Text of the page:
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Effects of voluntary physical activity on cardiac function and structure in animal models of cancer cachexia

Grant number: 16/22835-5
Support type:Scholarships in Brazil - Master
Effective date (Start): March 01, 2017
Effective date (End): February 28, 2019
Field of knowledge:Health Sciences - Physical Education
Cooperation agreement: Coordination of Improvement of Higher Education Personnel (CAPES)
Principal Investigator:Patricia Chakur Brum
Grantee:Larissa Gonçalves Fernandes
Home Institution: Escola de Educação Física e Esporte (EEFE). Universidade de São Paulo (USP). São Paulo , SP, Brazil
Associated research grant:15/22814-5 - Cancer and heart: new paradigms of diagnosis and treatment, AP.TEM

Abstract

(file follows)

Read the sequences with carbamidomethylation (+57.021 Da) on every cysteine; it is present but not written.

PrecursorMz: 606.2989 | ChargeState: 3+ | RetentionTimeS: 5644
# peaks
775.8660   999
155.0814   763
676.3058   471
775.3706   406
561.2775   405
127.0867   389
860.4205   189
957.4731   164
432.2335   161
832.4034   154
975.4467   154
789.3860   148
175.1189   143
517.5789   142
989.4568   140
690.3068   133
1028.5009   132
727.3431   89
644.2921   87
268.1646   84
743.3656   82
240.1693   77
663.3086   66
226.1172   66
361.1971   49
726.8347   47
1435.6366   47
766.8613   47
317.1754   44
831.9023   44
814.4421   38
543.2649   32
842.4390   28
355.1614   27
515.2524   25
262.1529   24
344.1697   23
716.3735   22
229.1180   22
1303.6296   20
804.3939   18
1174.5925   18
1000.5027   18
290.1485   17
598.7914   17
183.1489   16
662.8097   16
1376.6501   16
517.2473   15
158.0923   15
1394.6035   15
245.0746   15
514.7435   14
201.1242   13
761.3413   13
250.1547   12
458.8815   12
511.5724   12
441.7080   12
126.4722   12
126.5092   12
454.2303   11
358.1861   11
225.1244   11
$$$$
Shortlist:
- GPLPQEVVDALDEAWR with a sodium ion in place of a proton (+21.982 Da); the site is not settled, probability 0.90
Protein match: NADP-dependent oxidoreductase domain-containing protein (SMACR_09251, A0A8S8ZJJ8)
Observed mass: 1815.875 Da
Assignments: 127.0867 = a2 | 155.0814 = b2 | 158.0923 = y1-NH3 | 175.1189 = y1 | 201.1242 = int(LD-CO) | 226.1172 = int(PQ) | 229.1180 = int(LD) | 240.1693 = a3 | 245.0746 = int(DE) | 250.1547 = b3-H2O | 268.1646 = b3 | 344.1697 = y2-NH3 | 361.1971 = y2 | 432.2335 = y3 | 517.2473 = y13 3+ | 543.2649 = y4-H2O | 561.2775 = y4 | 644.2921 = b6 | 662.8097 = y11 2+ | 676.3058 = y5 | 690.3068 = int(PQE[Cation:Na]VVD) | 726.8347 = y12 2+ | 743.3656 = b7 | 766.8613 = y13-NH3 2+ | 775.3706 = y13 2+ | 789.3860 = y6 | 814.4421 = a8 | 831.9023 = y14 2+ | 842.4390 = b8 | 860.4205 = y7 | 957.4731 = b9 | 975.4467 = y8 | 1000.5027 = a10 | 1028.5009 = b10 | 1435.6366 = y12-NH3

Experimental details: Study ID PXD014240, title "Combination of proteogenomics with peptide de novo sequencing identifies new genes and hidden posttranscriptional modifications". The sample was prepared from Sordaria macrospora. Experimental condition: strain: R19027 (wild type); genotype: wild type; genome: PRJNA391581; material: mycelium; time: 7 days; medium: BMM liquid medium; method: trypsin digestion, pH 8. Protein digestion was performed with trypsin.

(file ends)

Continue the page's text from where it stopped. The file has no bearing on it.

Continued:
Cancer cachexia is a complex multifactorial syndrome associated with reduced quality of life and increased mortality. It is characterized mainly by the loss of body mass that results in the progressive functional disability of the patient (Tisdale, 2010). Although most studies have prioritized the mechanisms related to the loss of skeletal muscle mass in cancer cachexia, there is a growing interest in changes in the heart muscle promoted by tumor action, regardless of therapeutic interventions, and which contribute significantly to the mortality of cancer patients. Cancer cachexia-induced cardiac dysfunction represents a poorly explored component, and possible mechanisms and functional implications have not been fully characterized in tumor models. In addition, the effect of physical activity on cardiac function and structure in these models has not yet been studied. In this context, we hypothesized that physical activity would be able to attenuate the deleterious effects of cancer on cardiac function and structure. Therefore, the objective of this project will be to investigate the effects of voluntary physical activity on cardiac function and structure in different mouse models of cancer cachexia. In this way, we will answer the following questions: 1) are the proposed experimental models accompanied by cardiac dysfunction and abnormalities in cardiac structure? 2) Is the level of previous physical activity able to attenuate cardiac dysfunction and cardiac remodeling caused by cancer-induced cachexia? For this, mice will be exposed to a wheel running and then inoculated with Lewis lung carcinoma (LLC) or colon carcinoma (CT26) tumor cells. We will perform cardiac function and structure by echocardiography, cardiac histological analysis, and expression of cardiac remodeling genes. (AU)